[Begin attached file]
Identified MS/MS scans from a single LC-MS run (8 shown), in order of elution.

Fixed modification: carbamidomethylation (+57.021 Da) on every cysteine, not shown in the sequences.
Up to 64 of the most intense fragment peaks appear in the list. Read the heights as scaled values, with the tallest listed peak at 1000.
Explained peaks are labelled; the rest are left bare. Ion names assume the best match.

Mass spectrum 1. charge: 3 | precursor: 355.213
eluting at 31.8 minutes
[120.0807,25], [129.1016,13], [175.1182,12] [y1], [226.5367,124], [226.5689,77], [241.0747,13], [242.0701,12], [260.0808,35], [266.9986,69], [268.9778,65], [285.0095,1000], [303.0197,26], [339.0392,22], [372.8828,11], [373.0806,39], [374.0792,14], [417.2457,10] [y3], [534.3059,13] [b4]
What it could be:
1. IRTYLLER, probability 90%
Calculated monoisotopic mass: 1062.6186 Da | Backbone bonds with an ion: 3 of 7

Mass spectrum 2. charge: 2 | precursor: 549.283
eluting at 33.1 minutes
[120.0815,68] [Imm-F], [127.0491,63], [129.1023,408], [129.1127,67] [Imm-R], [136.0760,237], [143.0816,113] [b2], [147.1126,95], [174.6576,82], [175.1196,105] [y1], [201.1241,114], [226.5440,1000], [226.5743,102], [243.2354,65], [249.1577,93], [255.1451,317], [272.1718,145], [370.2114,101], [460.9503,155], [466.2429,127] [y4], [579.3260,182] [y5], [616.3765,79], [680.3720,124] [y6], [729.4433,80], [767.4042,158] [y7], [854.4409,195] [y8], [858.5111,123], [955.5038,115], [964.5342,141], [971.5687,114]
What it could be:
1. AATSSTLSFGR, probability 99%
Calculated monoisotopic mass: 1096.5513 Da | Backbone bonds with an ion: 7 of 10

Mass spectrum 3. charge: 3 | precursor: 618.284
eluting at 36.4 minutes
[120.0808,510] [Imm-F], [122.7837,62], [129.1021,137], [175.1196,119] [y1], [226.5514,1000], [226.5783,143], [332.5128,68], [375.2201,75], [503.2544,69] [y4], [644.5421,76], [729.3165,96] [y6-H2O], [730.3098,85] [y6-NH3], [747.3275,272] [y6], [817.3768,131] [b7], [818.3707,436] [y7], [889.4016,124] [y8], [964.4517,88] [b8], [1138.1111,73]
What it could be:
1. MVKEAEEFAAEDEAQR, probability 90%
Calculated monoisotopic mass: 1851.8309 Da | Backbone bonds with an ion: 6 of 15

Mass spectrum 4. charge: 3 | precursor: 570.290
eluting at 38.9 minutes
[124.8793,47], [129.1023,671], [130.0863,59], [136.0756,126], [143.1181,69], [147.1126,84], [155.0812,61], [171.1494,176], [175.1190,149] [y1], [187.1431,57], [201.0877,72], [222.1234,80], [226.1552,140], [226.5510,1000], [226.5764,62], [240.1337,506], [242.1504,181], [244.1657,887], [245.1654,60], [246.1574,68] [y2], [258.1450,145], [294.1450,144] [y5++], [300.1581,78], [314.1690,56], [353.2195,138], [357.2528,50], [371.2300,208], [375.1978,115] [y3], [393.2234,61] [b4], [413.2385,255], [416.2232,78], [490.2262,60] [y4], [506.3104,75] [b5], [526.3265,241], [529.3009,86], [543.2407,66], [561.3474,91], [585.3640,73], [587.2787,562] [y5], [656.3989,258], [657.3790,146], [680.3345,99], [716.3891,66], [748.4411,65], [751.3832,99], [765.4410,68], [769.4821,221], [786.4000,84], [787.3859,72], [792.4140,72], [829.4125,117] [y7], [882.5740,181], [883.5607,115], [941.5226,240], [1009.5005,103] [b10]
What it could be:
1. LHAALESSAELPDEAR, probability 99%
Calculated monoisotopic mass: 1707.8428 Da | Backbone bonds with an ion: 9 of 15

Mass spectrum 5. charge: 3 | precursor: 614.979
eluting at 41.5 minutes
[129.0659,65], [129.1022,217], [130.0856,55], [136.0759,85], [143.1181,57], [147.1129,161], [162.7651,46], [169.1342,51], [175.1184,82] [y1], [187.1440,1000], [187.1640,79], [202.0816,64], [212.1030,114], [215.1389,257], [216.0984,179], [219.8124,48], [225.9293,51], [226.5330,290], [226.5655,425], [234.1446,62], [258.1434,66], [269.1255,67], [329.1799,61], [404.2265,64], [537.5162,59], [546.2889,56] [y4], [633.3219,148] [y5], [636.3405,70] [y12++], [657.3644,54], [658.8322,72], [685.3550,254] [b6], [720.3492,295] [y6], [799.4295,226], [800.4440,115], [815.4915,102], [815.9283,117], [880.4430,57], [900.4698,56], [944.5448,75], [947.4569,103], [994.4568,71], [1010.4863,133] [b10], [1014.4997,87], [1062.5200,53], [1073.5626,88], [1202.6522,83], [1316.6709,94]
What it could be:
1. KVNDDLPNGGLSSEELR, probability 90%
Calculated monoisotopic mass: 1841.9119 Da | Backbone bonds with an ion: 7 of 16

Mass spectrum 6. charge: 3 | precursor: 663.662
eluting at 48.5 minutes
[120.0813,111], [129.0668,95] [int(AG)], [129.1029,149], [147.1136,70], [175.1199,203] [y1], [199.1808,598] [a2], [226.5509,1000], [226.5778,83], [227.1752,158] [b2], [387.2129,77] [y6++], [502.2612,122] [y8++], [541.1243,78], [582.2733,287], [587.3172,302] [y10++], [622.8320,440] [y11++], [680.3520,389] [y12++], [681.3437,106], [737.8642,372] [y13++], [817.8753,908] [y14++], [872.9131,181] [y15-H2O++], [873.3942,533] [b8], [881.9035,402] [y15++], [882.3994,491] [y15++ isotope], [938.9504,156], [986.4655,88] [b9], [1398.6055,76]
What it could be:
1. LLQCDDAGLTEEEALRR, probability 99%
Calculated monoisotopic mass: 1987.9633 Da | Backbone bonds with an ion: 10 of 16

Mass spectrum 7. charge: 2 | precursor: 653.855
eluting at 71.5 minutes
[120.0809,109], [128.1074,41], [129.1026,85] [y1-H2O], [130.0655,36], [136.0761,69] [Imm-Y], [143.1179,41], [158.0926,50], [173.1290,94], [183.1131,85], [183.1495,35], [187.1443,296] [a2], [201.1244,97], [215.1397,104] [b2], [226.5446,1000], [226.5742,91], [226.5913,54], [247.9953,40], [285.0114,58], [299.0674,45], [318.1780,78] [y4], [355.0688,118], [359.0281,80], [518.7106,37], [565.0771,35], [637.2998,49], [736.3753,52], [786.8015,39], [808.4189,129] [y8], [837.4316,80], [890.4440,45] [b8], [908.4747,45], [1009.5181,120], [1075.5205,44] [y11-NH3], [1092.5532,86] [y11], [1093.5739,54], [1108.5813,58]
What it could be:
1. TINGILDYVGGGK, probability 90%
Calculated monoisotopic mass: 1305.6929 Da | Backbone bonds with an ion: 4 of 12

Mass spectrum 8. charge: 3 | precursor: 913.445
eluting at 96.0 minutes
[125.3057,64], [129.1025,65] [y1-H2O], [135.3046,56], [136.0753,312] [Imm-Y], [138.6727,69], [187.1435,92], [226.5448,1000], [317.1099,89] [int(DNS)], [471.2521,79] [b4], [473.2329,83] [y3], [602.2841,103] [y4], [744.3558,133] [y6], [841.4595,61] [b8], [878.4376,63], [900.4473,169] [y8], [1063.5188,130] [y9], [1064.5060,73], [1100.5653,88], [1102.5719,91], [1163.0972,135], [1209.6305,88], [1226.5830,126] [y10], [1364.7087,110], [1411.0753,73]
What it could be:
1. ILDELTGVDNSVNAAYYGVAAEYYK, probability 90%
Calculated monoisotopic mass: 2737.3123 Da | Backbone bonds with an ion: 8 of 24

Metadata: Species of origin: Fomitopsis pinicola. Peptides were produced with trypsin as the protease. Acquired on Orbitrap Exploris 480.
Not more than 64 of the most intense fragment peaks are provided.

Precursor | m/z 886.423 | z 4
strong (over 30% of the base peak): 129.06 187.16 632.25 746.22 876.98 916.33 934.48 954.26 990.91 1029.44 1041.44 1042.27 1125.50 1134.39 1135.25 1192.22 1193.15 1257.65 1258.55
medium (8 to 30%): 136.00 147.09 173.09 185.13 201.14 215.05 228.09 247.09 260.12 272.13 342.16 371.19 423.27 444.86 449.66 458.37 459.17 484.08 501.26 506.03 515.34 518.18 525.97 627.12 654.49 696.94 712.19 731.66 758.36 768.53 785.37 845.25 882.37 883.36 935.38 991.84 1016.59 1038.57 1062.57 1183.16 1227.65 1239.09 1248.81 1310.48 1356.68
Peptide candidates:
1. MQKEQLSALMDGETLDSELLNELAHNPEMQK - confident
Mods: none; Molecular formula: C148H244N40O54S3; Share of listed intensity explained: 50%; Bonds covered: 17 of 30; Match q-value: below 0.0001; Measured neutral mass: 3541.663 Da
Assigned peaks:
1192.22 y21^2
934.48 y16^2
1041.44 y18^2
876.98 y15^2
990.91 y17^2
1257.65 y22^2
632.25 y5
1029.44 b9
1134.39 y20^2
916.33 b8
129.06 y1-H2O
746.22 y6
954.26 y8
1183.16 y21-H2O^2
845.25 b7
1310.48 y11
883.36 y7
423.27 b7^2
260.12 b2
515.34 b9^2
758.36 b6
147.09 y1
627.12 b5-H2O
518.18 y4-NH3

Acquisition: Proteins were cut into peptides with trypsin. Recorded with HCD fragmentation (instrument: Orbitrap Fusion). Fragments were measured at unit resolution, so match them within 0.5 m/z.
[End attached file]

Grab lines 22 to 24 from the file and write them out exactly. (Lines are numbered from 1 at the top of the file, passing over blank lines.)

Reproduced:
Calculated monoisotopic mass: 1851.8309 Da | Backbone bonds with an ion: 6 of 15

Mass spectrum 4. charge: 3 | precursor: 570.290
eluting at 38.9 minutes